Kawhi Leonard’s people reportedly plan on meeting with Lakers owner Jeanie Buss and Magic Johnson next week when free agency starts, according to Brad Turner of the Los Angeles Times. The meeting will most likely be in Los Angeles, per Turner.
Johnson, Los Angeles's former president of basketball operations, abruptly stepped down from the organization in April during an impromptu press conference before the team's game against the Trail Blazers. Leonard reportedly made a personal request to the team that only Buss and Johnson be involved in the meeting, per ESPN's Stephen A. Smith.
Johnson is not allowed to be a part of official team meetings with prospective free agents, and he told ESPN's Ramona Shelburne that neither the Lakers nor Buss asked him to help.
"A friend of mine called and says Kawhi wants to meet with you," Johnson told ESPN, per Shelburne. "I said no problem. I'm available if that's what this man wants."
Despite the NBA champion's rumored request, reports have surfaced that LeBron James and new Laker Anthony Davis are planning on being part of the formal pitch to bring Leonard to Los Angeles, The Athletic's Sam Amick added.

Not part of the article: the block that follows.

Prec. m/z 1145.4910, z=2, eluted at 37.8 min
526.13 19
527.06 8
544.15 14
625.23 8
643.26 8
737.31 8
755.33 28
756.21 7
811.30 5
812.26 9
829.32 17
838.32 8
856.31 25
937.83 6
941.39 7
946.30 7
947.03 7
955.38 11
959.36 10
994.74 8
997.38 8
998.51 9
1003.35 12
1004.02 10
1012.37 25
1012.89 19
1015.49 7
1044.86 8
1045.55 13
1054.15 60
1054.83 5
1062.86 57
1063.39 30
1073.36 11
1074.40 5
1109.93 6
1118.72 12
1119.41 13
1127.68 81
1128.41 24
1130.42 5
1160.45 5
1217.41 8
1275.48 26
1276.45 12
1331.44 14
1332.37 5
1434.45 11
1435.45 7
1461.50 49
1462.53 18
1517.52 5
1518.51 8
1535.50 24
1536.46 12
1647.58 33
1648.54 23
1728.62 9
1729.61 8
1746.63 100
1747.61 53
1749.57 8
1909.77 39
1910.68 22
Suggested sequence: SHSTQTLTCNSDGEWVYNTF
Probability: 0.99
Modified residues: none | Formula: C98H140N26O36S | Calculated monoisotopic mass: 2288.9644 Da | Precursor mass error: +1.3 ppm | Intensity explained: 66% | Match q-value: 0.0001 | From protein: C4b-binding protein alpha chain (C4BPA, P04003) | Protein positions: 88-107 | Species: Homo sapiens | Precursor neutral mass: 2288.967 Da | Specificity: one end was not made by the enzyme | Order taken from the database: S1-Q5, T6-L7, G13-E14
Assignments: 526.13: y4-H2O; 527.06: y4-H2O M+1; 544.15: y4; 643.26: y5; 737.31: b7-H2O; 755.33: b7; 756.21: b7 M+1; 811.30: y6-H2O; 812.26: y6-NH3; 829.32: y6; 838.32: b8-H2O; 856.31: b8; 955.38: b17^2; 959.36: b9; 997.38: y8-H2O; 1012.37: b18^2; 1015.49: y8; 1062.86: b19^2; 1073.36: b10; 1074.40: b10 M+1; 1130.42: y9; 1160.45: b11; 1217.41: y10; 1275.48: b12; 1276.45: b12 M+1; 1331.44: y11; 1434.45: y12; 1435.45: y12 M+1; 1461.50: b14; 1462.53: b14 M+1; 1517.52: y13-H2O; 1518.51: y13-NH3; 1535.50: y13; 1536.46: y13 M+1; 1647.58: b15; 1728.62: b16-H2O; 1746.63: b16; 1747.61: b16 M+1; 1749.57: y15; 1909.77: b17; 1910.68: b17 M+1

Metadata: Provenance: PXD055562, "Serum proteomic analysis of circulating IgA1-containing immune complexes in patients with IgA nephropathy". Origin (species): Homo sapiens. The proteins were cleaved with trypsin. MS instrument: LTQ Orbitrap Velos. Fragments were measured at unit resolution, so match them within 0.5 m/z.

Davis was traded to the Lakers from the Pelicans prior to this year's draft in exchange for Lonzo Ball, Brandon Ingram, Josh Hart and three first-round picks. With Davis declining his $4 million trade kicker, and the Lakers dumping more salary in the AD deal, the team now has enough cap room to add a third max player like Leonard.
Leonard will reportedly decline his 2019-20 player option, forgoing $21.3 million to rejoin the Raptors and opting to become an unrestricted free agent when free agency begins on Sunday, June 30. Leonard is reportedly believed to be seriously considering re-signing with Toronto, with the Raptors being the only team who can offer the All-Star a max contract for five years and $190 million. A handful of teams could secure meetings with him.
The NBA Finals MVP led Toronto to its first championship in franchise history this year after beating the Warriors in six games. Leonard led Toronto with 28.5 points per game in the Finals, shooting 47.6% from the field.